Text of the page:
Sunday 9 September 2018

At Home with the Gyimahs

Millet-based breakfast at the Gyimahs. Yum (photo: CC0, via MaxPixel)
Universities minister Sam Gyimah told the UUK Conference this week that universities had 'not risen to the challenge' of replacing research opportunities after Brexit. Now read on.

Breakfast at the Gyimahs. Sam is eating a bowl of delicious and flavoursome millet gruel. His son appears and gets a croissant from the bread bin. 

Sam: I hope you're not going to eat that.
Son: Well...I was going to.
Sam: No. We're Global Britain now. We don't need Europe anymore. We must forge trading relationships with the global community (not including Europe). Here, our Glorious Leader has brought back some millet-based fermented porridge from West Africa. It's delicious. As long as you hold your nose and swallow it quickly without it touching your tongue.
Son: I'm suddenly not very hungry.
Sam [shaking his head]: I'm disappointed in you. You're not rising to the challenge. I think you need to be encouraged to reach out to the others. So I've told all of your friends that you no longer want to see them.
Son [incredulous]: What?
Sam: It's time to reach out to others. I've invited some kids from Gibraltar and the Falkland Islands to come over and play. They will replace your friendships. It will encourage you to rise to the challenge. That's important.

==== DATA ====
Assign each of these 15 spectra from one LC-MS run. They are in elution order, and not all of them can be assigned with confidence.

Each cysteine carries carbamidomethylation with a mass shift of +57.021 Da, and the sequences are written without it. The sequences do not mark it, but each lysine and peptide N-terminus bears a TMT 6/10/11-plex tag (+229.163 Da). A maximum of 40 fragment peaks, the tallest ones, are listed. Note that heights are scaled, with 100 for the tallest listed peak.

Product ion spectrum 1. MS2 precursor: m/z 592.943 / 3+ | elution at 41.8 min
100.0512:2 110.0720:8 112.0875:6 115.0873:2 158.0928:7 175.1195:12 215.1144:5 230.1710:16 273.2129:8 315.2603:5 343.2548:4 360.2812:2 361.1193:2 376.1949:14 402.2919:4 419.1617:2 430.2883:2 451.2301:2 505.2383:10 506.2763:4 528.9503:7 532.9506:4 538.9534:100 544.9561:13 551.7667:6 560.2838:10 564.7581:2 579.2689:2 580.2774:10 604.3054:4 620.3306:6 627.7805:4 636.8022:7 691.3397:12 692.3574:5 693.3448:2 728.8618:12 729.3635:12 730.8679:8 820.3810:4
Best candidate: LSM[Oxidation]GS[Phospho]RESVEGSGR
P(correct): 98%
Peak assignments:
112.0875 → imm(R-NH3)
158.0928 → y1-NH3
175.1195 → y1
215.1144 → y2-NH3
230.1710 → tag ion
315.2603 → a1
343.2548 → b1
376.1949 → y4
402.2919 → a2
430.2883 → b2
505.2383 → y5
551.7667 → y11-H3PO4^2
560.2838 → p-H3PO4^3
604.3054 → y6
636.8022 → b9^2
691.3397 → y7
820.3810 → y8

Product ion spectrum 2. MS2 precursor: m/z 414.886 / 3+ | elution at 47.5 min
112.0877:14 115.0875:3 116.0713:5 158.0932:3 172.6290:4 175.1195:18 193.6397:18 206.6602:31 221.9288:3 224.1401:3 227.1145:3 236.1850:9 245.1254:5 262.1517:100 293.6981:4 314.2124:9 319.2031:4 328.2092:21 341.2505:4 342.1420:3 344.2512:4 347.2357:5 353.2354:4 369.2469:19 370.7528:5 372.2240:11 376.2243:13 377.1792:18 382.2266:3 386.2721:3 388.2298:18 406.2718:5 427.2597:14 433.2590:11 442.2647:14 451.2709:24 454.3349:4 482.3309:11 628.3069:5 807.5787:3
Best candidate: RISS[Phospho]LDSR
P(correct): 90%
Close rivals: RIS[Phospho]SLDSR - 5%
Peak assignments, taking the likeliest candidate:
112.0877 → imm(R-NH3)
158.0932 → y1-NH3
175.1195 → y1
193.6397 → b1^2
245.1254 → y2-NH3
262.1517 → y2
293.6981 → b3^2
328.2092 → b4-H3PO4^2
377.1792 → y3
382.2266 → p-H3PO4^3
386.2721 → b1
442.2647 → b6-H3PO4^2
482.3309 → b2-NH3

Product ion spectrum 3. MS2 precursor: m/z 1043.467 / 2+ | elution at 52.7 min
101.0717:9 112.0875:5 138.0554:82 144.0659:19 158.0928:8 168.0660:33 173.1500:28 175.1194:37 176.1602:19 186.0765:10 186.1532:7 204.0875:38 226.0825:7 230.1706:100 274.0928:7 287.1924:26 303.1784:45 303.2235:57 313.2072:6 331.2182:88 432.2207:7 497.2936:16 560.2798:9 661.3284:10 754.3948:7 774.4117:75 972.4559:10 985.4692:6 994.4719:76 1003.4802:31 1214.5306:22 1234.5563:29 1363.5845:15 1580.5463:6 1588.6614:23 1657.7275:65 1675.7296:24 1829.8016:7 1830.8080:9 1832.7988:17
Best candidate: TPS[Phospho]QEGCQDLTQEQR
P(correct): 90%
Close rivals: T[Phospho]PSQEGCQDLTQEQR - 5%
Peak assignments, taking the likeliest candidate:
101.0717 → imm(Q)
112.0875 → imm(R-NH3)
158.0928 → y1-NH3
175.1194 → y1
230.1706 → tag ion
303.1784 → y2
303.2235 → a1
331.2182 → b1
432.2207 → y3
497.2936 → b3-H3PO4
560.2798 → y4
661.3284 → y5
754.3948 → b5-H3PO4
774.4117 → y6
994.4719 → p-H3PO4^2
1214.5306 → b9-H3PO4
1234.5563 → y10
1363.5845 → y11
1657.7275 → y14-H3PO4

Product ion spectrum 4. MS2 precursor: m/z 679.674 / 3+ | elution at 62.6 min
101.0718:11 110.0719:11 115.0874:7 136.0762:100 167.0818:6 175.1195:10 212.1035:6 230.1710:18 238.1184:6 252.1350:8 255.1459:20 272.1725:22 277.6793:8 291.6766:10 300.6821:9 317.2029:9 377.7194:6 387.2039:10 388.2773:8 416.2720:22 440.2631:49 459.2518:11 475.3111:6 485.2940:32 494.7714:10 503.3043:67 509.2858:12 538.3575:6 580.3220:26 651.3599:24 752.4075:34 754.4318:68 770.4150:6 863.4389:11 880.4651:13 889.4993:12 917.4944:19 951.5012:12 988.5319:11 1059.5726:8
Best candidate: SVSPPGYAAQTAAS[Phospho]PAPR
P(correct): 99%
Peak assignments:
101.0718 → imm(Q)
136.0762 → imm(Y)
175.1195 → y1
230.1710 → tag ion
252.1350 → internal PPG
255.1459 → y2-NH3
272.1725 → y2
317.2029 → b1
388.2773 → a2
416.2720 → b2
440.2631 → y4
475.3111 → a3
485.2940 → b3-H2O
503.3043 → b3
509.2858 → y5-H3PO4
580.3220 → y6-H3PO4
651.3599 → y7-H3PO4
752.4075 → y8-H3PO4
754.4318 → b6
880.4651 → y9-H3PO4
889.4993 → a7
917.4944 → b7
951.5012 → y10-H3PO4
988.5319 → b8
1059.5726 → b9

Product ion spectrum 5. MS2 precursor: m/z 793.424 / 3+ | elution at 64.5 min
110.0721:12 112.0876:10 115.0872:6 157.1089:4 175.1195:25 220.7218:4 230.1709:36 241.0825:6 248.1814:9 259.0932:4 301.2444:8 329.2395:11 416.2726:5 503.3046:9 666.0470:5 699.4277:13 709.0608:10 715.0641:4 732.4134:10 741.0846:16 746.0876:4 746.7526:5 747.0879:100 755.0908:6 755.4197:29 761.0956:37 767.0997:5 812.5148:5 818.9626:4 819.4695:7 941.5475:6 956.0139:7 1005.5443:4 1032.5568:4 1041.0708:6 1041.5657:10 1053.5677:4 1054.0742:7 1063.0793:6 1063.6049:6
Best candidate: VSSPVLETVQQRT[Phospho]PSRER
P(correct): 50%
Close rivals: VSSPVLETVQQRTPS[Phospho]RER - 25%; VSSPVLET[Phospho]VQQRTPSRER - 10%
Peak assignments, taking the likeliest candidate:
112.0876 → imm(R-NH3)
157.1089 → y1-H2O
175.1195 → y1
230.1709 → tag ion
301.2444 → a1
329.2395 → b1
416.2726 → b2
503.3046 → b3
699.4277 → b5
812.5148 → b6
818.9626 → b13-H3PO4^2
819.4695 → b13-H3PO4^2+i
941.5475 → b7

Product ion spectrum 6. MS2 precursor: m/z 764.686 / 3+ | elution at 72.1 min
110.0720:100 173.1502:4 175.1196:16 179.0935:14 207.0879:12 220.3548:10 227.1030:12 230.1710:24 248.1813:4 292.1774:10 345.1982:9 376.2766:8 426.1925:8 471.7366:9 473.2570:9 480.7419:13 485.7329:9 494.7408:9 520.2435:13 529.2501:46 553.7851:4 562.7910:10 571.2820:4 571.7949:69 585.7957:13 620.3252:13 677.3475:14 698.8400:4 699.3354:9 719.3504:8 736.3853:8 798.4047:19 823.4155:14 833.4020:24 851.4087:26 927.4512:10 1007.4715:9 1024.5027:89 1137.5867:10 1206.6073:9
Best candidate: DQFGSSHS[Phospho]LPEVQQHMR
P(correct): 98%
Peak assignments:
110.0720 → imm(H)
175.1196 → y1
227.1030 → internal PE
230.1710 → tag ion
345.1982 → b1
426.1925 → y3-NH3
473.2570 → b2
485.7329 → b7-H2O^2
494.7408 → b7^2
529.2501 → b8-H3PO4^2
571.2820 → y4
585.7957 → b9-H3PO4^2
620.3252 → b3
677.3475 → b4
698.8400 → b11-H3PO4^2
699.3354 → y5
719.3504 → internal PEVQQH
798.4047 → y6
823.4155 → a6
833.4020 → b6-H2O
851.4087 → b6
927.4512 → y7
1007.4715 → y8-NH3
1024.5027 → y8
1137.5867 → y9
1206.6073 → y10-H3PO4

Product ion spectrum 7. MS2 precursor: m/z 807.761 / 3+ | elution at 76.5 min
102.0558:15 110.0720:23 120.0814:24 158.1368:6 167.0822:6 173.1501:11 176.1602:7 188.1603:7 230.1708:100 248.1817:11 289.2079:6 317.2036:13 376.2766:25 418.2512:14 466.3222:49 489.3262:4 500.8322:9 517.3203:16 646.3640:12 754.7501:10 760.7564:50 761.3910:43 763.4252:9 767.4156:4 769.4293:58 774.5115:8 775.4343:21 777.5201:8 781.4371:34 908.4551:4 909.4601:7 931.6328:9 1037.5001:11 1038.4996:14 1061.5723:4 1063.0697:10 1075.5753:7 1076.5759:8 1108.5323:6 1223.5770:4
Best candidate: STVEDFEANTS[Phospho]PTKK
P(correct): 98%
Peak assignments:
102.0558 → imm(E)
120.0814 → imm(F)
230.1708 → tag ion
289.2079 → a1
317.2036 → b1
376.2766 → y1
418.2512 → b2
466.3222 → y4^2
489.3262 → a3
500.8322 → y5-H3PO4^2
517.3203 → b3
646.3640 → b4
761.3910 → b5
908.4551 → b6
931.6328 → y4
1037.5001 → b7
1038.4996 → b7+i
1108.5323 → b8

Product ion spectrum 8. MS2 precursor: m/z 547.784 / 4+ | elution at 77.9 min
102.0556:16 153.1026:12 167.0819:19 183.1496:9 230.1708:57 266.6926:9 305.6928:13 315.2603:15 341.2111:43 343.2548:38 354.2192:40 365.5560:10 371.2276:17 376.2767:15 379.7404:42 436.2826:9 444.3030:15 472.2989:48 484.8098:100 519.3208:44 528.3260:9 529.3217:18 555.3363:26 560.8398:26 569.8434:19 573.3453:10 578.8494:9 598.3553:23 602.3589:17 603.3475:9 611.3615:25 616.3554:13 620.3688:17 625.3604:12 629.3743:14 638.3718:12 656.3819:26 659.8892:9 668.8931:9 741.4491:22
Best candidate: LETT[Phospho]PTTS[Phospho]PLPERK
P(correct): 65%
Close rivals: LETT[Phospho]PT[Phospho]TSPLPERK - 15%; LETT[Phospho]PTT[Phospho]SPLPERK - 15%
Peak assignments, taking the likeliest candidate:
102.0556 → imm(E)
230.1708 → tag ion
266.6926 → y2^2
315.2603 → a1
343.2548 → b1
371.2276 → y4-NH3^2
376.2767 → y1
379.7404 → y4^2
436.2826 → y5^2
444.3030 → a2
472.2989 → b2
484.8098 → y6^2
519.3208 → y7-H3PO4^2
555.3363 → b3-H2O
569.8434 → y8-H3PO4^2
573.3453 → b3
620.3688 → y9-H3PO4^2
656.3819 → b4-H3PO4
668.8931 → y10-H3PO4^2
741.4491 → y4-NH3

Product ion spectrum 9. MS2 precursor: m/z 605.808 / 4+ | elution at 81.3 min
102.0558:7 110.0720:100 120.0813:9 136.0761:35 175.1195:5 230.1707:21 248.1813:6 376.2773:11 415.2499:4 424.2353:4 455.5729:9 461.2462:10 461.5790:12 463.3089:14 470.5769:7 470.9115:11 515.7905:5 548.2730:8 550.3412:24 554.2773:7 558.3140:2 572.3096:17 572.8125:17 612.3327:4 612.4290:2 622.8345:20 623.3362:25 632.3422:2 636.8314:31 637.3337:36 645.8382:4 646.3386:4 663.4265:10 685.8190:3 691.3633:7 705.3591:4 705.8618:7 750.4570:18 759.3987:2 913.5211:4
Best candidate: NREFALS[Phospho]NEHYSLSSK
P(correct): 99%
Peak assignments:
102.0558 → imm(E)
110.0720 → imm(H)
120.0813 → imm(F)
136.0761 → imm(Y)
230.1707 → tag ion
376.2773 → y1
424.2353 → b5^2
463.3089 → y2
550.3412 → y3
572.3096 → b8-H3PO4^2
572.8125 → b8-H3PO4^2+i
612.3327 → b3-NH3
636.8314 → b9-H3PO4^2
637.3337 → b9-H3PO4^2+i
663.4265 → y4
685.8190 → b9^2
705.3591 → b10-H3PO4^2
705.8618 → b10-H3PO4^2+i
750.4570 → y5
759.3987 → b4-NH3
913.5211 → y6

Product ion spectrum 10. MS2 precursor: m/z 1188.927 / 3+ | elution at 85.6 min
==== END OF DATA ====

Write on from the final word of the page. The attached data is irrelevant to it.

Son: But I liked my friends. And croissants. Couldn't we, well, just go back to the way we were?
Sam: Oh, son. I don't think you realise. It's the will of the people. The people clearly voted for West African millet-based products and good friendships with our Gibraltar and Falkland colleagues, all sprinkled with a little chaos.
Son: I didn't.
Sam: That's because you were too young. The future's not about the young. Leave that to the over-65s.
Son: But they just want things to be the same as in Call the Midwife and Dad's Army. Except even more white.
Sam: You're point being..?
Son: Well, that was a very different world. And it was made up. I think for both of those reasons...
Sam: Son, you're talking like a remoaner. You're not rising to the challenge of stockpiling millet gruel in readiness for this self-inflicted harm. There'll be a short century of downturn and then, possibly, in the 22nd century we'll return to where we were before the Referendum. Possibly.
Son [incredulous]: Dad, you're insane.
Sam: Very far from it. I am an expert - of a sort. Certainly when it comes to millet-based breakfast foods and clueless pronouncements on research policy. I have risen to the challenge. I've managed to replace a beneficial situation with one that is not quite so beneficial but is more rose-tinted. Who wouldn't want that?
Son: But dad...
Sam: Now that's enough son. Get your animal skins on. I've risen to the challenge of replacing our German-made car with a wonderful, honest, British-made horse and cart. If you're quick we can rise to the challenge of replacing the cinema with a Punch and Judy show. I've made us some millet popcorn. Its vital for the kind of Britain we want to create. Its globally-sourced, if a little indigestible - and it does leave a bad taste in the mouth.
Son [putting the croissant back]: It's almost like you read my mind...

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